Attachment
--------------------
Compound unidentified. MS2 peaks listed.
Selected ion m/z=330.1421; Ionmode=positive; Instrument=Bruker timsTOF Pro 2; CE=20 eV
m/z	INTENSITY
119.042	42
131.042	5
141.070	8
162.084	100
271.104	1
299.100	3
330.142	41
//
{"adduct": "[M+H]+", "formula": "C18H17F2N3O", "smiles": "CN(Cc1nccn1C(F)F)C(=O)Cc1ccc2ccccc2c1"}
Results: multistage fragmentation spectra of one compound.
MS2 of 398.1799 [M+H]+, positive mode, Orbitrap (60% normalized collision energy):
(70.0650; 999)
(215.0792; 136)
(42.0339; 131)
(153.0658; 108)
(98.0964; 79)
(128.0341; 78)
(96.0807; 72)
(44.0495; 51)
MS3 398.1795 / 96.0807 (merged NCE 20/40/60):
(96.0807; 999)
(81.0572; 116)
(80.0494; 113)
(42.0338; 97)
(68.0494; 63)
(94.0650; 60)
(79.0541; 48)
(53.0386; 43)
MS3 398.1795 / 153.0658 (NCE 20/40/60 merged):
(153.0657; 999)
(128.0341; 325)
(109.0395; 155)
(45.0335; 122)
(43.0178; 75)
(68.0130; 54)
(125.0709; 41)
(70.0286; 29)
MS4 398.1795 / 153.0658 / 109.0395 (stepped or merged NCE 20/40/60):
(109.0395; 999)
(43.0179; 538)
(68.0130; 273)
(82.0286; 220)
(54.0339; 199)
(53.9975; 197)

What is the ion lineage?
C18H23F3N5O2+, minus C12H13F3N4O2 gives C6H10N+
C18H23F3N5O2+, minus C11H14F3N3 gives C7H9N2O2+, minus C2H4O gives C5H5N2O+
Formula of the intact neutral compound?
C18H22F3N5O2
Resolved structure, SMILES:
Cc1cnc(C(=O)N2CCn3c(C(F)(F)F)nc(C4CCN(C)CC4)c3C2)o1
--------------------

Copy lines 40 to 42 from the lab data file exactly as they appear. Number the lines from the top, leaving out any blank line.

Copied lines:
(70.0286; 29)
MS4 398.1795 / 153.0658 / 109.0395 (stepped or merged NCE 20/40/60):
(109.0395; 999)